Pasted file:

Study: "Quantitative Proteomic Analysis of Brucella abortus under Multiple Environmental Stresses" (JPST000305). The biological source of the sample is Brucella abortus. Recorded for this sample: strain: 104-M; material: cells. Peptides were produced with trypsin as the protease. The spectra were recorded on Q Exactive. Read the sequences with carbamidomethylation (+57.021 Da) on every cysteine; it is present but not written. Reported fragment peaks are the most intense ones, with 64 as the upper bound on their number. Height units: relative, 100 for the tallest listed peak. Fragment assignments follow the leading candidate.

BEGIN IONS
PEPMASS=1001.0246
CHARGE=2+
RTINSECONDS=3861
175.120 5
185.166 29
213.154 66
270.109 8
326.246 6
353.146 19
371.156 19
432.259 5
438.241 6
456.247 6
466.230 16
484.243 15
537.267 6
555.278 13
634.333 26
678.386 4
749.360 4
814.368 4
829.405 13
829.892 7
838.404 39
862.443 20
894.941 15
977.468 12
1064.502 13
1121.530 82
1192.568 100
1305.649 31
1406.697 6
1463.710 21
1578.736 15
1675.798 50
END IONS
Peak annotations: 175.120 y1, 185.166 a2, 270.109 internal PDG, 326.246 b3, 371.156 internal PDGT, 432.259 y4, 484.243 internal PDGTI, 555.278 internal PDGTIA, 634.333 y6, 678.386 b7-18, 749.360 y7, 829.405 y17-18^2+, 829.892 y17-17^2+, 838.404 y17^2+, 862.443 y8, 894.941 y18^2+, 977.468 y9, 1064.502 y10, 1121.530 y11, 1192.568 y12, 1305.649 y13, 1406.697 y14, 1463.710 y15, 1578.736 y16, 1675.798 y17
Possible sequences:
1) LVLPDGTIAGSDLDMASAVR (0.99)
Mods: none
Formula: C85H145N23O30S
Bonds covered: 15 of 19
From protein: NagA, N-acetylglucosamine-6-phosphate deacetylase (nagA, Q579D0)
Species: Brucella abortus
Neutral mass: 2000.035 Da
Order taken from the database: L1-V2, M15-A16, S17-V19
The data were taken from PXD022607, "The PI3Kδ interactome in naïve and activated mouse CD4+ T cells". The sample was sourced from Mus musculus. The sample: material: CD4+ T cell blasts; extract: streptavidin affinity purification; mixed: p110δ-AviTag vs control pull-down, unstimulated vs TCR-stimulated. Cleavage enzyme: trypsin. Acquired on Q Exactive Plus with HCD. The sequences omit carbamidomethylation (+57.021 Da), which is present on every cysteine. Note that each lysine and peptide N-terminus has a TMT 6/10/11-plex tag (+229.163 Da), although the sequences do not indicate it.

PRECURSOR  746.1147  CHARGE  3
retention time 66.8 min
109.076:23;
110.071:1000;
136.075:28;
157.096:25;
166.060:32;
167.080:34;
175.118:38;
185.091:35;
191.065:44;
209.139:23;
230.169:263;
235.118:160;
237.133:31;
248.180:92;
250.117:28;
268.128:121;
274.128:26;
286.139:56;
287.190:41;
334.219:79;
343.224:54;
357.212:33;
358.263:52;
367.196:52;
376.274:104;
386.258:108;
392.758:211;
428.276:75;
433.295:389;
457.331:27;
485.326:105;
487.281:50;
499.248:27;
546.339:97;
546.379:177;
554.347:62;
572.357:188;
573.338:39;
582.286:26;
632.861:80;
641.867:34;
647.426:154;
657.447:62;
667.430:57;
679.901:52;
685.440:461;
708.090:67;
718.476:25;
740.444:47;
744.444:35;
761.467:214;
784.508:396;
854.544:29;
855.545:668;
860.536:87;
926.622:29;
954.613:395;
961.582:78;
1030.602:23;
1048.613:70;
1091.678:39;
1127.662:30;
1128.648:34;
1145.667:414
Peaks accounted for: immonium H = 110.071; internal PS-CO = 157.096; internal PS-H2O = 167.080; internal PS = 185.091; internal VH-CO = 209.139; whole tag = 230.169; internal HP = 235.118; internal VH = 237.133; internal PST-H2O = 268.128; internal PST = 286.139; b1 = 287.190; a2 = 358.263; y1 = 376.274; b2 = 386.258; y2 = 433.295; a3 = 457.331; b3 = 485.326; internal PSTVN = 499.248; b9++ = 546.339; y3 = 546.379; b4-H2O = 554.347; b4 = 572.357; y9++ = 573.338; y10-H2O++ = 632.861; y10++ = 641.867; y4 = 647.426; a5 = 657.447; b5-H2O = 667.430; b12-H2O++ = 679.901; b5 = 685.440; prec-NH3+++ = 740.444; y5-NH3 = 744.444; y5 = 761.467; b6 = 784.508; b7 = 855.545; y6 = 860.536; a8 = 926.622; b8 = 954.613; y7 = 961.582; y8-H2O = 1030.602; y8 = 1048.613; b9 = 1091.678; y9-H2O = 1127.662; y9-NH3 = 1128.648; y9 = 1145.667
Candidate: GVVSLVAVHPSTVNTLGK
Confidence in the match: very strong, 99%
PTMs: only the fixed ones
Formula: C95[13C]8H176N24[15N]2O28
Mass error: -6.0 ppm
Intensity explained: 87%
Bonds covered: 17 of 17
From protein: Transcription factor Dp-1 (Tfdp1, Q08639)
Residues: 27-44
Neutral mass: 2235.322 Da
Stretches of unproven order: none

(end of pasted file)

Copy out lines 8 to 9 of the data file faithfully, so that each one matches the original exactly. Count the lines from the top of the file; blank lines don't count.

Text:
213.154 66
270.109 8